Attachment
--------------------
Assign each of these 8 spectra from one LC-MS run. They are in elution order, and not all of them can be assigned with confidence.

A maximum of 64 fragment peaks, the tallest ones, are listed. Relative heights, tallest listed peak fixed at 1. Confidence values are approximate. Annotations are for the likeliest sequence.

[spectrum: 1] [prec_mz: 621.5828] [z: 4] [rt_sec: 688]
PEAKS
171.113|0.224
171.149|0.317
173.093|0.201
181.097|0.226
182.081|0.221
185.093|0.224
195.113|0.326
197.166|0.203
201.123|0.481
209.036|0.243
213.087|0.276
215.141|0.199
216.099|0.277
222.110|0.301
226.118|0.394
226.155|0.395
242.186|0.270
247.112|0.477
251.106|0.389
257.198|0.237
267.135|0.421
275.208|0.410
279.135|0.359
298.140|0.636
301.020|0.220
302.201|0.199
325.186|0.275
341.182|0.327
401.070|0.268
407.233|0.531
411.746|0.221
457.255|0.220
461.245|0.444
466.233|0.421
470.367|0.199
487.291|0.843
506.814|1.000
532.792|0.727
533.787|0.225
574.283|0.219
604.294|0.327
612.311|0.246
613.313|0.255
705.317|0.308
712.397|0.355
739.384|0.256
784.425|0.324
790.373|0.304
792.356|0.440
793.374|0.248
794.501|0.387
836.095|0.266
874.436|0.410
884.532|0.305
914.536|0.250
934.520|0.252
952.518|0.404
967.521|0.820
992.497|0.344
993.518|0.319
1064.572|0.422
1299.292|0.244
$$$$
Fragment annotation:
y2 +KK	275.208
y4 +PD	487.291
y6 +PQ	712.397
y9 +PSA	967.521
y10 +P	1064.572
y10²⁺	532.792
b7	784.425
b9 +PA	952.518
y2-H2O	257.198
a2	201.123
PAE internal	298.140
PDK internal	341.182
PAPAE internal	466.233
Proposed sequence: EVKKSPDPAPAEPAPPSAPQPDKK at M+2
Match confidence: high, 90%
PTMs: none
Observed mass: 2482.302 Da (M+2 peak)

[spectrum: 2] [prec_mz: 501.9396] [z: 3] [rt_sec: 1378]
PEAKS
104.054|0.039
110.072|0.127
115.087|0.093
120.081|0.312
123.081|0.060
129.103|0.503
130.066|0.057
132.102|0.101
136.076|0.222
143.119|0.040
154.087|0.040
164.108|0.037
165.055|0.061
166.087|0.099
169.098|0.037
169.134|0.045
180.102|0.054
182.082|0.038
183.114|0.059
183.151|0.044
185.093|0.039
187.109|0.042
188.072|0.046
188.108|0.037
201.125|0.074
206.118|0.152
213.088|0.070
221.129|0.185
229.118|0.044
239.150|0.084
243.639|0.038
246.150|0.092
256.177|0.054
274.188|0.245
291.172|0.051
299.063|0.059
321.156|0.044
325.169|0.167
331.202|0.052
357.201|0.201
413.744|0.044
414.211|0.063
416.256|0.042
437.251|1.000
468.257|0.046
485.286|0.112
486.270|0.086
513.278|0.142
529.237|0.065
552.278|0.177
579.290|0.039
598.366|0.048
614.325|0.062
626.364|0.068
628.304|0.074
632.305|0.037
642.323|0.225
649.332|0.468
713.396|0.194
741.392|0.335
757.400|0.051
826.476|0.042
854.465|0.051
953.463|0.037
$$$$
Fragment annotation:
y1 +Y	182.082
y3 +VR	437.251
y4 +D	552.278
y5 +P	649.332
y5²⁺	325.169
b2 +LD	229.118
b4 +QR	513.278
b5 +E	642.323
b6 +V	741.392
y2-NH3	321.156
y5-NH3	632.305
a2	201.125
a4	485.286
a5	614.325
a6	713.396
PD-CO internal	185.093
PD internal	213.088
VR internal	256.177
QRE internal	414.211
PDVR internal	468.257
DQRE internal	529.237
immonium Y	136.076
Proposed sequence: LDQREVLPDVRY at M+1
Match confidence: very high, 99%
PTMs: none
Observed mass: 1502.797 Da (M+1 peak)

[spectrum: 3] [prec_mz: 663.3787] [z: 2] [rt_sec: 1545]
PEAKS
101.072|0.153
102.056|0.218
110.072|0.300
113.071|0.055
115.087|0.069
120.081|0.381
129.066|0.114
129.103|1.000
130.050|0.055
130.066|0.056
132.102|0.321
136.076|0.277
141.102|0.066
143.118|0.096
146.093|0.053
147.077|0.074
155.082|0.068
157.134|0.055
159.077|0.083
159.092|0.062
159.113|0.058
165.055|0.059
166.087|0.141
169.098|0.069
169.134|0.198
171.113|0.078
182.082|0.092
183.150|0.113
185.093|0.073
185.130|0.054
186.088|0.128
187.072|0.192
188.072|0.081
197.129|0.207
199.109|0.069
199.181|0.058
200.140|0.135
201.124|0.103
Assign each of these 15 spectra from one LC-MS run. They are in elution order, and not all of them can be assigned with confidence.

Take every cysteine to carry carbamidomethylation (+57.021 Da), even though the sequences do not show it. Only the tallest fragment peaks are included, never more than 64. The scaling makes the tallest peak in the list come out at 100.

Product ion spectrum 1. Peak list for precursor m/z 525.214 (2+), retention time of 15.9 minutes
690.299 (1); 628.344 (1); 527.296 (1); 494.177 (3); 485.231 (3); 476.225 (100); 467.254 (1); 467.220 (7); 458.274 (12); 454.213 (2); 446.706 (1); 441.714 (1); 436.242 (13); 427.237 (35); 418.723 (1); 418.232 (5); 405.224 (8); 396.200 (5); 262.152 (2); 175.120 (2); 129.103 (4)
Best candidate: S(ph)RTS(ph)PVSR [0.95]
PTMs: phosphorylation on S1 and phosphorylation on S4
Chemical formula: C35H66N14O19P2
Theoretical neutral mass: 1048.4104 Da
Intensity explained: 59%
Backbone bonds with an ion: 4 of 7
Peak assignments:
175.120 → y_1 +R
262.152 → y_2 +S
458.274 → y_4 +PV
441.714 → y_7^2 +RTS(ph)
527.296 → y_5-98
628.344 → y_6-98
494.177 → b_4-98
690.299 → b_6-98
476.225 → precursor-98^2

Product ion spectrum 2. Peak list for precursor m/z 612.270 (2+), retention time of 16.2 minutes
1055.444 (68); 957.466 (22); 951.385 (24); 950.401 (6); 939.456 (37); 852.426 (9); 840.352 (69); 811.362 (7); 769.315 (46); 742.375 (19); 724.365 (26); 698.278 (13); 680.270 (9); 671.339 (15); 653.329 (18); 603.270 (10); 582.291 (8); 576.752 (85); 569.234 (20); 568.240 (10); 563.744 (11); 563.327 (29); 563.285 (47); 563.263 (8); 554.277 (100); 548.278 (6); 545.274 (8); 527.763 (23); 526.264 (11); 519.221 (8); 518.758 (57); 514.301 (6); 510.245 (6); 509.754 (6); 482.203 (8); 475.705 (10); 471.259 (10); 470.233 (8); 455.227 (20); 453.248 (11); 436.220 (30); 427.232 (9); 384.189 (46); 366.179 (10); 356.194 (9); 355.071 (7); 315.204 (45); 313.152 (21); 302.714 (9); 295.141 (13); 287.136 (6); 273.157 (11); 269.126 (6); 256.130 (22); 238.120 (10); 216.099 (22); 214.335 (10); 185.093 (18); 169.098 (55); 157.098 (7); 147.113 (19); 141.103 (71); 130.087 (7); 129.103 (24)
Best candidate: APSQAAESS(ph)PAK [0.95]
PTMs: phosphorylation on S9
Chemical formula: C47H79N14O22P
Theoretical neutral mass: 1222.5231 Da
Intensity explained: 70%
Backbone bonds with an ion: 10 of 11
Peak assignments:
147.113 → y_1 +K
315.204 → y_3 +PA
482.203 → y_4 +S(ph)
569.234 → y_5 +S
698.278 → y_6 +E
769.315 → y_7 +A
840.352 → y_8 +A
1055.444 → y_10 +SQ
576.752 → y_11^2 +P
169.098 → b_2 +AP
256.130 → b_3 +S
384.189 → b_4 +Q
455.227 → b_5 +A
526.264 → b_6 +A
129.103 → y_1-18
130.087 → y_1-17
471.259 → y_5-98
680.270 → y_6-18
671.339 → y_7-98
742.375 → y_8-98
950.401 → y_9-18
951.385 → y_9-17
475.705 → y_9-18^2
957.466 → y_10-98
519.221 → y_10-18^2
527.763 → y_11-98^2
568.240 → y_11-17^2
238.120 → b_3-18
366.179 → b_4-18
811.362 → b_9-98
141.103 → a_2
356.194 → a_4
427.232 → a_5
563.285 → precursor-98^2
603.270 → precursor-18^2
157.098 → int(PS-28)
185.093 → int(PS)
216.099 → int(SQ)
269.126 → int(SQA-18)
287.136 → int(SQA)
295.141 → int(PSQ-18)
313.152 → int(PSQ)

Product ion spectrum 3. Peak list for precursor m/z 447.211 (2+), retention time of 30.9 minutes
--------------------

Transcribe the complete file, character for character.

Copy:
Assign each of these 8 spectra from one LC-MS run. They are in elution order, and not all of them can be assigned with confidence.

A maximum of 64 fragment peaks, the tallest ones, are listed. Relative heights, tallest listed peak fixed at 1. Confidence values are approximate. Annotations are for the likeliest sequence.

[spectrum: 1] [prec_mz: 621.5828] [z: 4] [rt_sec: 688]
PEAKS
171.113|0.224
171.149|0.317
173.093|0.201
181.097|0.226
182.081|0.221
185.093|0.224
195.113|0.326
197.166|0.203
201.123|0.481
209.036|0.243
213.087|0.276
215.141|0.199
216.099|0.277
222.110|0.301
226.118|0.394
226.155|0.395
242.186|0.270
247.112|0.477
251.106|0.389
257.198|0.237
267.135|0.421
275.208|0.410
279.135|0.359
298.140|0.636
301.020|0.220
302.201|0.199
325.186|0.275
341.182|0.327
401.070|0.268
407.233|0.531
411.746|0.221
457.255|0.220
461.245|0.444
466.233|0.421
470.367|0.199
487.291|0.843
506.814|1.000
532.792|0.727
533.787|0.225
574.283|0.219
604.294|0.327
612.311|0.246
613.313|0.255
705.317|0.308
712.397|0.355
739.384|0.256
784.425|0.324
790.373|0.304
792.356|0.440
793.374|0.248
794.501|0.387
836.095|0.266
874.436|0.410
884.532|0.305
914.536|0.250
934.520|0.252
952.518|0.404
967.521|0.820
992.497|0.344
993.518|0.319
1064.572|0.422
1299.292|0.244
$$$$
Fragment annotation:
y2 +KK	275.208
y4 +PD	487.291
y6 +PQ	712.397
y9 +PSA	967.521
y10 +P	1064.572
y10²⁺	532.792
b7	784.425
b9 +PA	952.518
y2-H2O	257.198
a2	201.123
PAE internal	298.140
PDK internal	341.182
PAPAE internal	466.233
Proposed sequence: EVKKSPDPAPAEPAPPSAPQPDKK at M+2
Match confidence: high, 90%
PTMs: none
Observed mass: 2482.302 Da (M+2 peak)

[spectrum: 2] [prec_mz: 501.9396] [z: 3] [rt_sec: 1378]
PEAKS
104.054|0.039
110.072|0.127
115.087|0.093
120.081|0.312
123.081|0.060
129.103|0.503
130.066|0.057
132.102|0.101
136.076|0.222
143.119|0.040
154.087|0.040
164.108|0.037
165.055|0.061
166.087|0.099
169.098|0.037
169.134|0.045
180.102|0.054
182.082|0.038
183.114|0.059
183.151|0.044
185.093|0.039
187.109|0.042
188.072|0.046
188.108|0.037
201.125|0.074
206.118|0.152
213.088|0.070
221.129|0.185
229.118|0.044
239.150|0.084
243.639|0.038
246.150|0.092
256.177|0.054
274.188|0.245
291.172|0.051
299.063|0.059
321.156|0.044
325.169|0.167
331.202|0.052
357.201|0.201
413.744|0.044
414.211|0.063
416.256|0.042
437.251|1.000
468.257|0.046
485.286|0.112
486.270|0.086
513.278|0.142
529.237|0.065
552.278|0.177
579.290|0.039
598.366|0.048
614.325|0.062
626.364|0.068
628.304|0.074
632.305|0.037
642.323|0.225
649.332|0.468
713.396|0.194
741.392|0.335
757.400|0.051
826.476|0.042
854.465|0.051
953.463|0.037
$$$$
Fragment annotation:
y1 +Y	182.082
y3 +VR	437.251
y4 +D	552.278
y5 +P	649.332
y5²⁺	325.169
b2 +LD	229.118
b4 +QR	513.278
b5 +E	642.323
b6 +V	741.392
y2-NH3	321.156
y5-NH3	632.305
a2	201.125
a4	485.286
a5	614.325
a6	713.396
PD-CO internal	185.093
PD internal	213.088
VR internal	256.177
QRE internal	414.211
PDVR internal	468.257
DQRE internal	529.237
immonium Y	136.076
Proposed sequence: LDQREVLPDVRY at M+1
Match confidence: very high, 99%
PTMs: none
Observed mass: 1502.797 Da (M+1 peak)

[spectrum: 3] [prec_mz: 663.3787] [z: 2] [rt_sec: 1545]
PEAKS
101.072|0.153
102.056|0.218
110.072|0.300
113.071|0.055
115.087|0.069
120.081|0.381
129.066|0.114
129.103|1.000
130.050|0.055
130.066|0.056
132.102|0.321
136.076|0.277
141.102|0.066
143.118|0.096
146.093|0.053
147.077|0.074
155.082|0.068
157.134|0.055
159.077|0.083
159.092|0.062
159.113|0.058
165.055|0.059
166.087|0.141
169.098|0.069
169.134|0.198
171.113|0.078
182.082|0.092
183.150|0.113
185.093|0.073
185.130|0.054
186.088|0.128
187.072|0.192
188.072|0.081
197.129|0.207
199.109|0.069
199.181|0.058
200.140|0.135
201.124|0.103
Assign each of these 15 spectra from one LC-MS run. They are in elution order, and not all of them can be assigned with confidence.

Take every cysteine to carry carbamidomethylation (+57.021 Da), even though the sequences do not show it. Only the tallest fragment peaks are included, never more than 64. The scaling makes the tallest peak in the list come out at 100.

Product ion spectrum 1. Peak list for precursor m/z 525.214 (2+), retention time of 15.9 minutes
690.299 (1); 628.344 (1); 527.296 (1); 494.177 (3); 485.231 (3); 476.225 (100); 467.254 (1); 467.220 (7); 458.274 (12); 454.213 (2); 446.706 (1); 441.714 (1); 436.242 (13); 427.237 (35); 418.723 (1); 418.232 (5); 405.224 (8); 396.200 (5); 262.152 (2); 175.120 (2); 129.103 (4)
Best candidate: S(ph)RTS(ph)PVSR [0.95]
PTMs: phosphorylation on S1 and phosphorylation on S4
Chemical formula: C35H66N14O19P2
Theoretical neutral mass: 1048.4104 Da
Intensity explained: 59%
Backbone bonds with an ion: 4 of 7
Peak assignments:
175.120 → y_1 +R
262.152 → y_2 +S
458.274 → y_4 +PV
441.714 → y_7^2 +RTS(ph)
527.296 → y_5-98
628.344 → y_6-98
494.177 → b_4-98
690.299 → b_6-98
476.225 → precursor-98^2

Product ion spectrum 2. Peak list for precursor m/z 612.270 (2+), retention time of 16.2 minutes
1055.444 (68); 957.466 (22); 951.385 (24); 950.401 (6); 939.456 (37); 852.426 (9); 840.352 (69); 811.362 (7); 769.315 (46); 742.375 (19); 724.365 (26); 698.278 (13); 680.270 (9); 671.339 (15); 653.329 (18); 603.270 (10); 582.291 (8); 576.752 (85); 569.234 (20); 568.240 (10); 563.744 (11); 563.327 (29); 563.285 (47); 563.263 (8); 554.277 (100); 548.278 (6); 545.274 (8); 527.763 (23); 526.264 (11); 519.221 (8); 518.758 (57); 514.301 (6); 510.245 (6); 509.754 (6); 482.203 (8); 475.705 (10); 471.259 (10); 470.233 (8); 455.227 (20); 453.248 (11); 436.220 (30); 427.232 (9); 384.189 (46); 366.179 (10); 356.194 (9); 355.071 (7); 315.204 (45); 313.152 (21); 302.714 (9); 295.141 (13); 287.136 (6); 273.157 (11); 269.126 (6); 256.130 (22); 238.120 (10); 216.099 (22); 214.335 (10); 185.093 (18); 169.098 (55); 157.098 (7); 147.113 (19); 141.103 (71); 130.087 (7); 129.103 (24)
Best candidate: APSQAAESS(ph)PAK [0.95]
PTMs: phosphorylation on S9
Chemical formula: C47H79N14O22P
Theoretical neutral mass: 1222.5231 Da
Intensity explained: 70%
Backbone bonds with an ion: 10 of 11
Peak assignments:
147.113 → y_1 +K
315.204 → y_3 +PA
482.203 → y_4 +S(ph)
569.234 → y_5 +S
698.278 → y_6 +E
769.315 → y_7 +A
840.352 → y_8 +A
1055.444 → y_10 +SQ
576.752 → y_11^2 +P
169.098 → b_2 +AP
256.130 → b_3 +S
384.189 → b_4 +Q
455.227 → b_5 +A
526.264 → b_6 +A
129.103 → y_1-18
130.087 → y_1-17
471.259 → y_5-98
680.270 → y_6-18
671.339 → y_7-98
742.375 → y_8-98
950.401 → y_9-18
951.385 → y_9-17
475.705 → y_9-18^2
957.466 → y_10-98
519.221 → y_10-18^2
527.763 → y_11-98^2
568.240 → y_11-17^2
238.120 → b_3-18
366.179 → b_4-18
811.362 → b_9-98
141.103 → a_2
356.194 → a_4
427.232 → a_5
563.285 → precursor-98^2
603.270 → precursor-18^2
157.098 → int(PS-28)
185.093 → int(PS)
216.099 → int(SQ)
269.126 → int(SQA-18)
287.136 → int(SQA)
295.141 → int(PSQ-18)
313.152 → int(PSQ)

Product ion spectrum 3. Peak list for precursor m/z 447.211 (2+), retention time of 30.9 minutes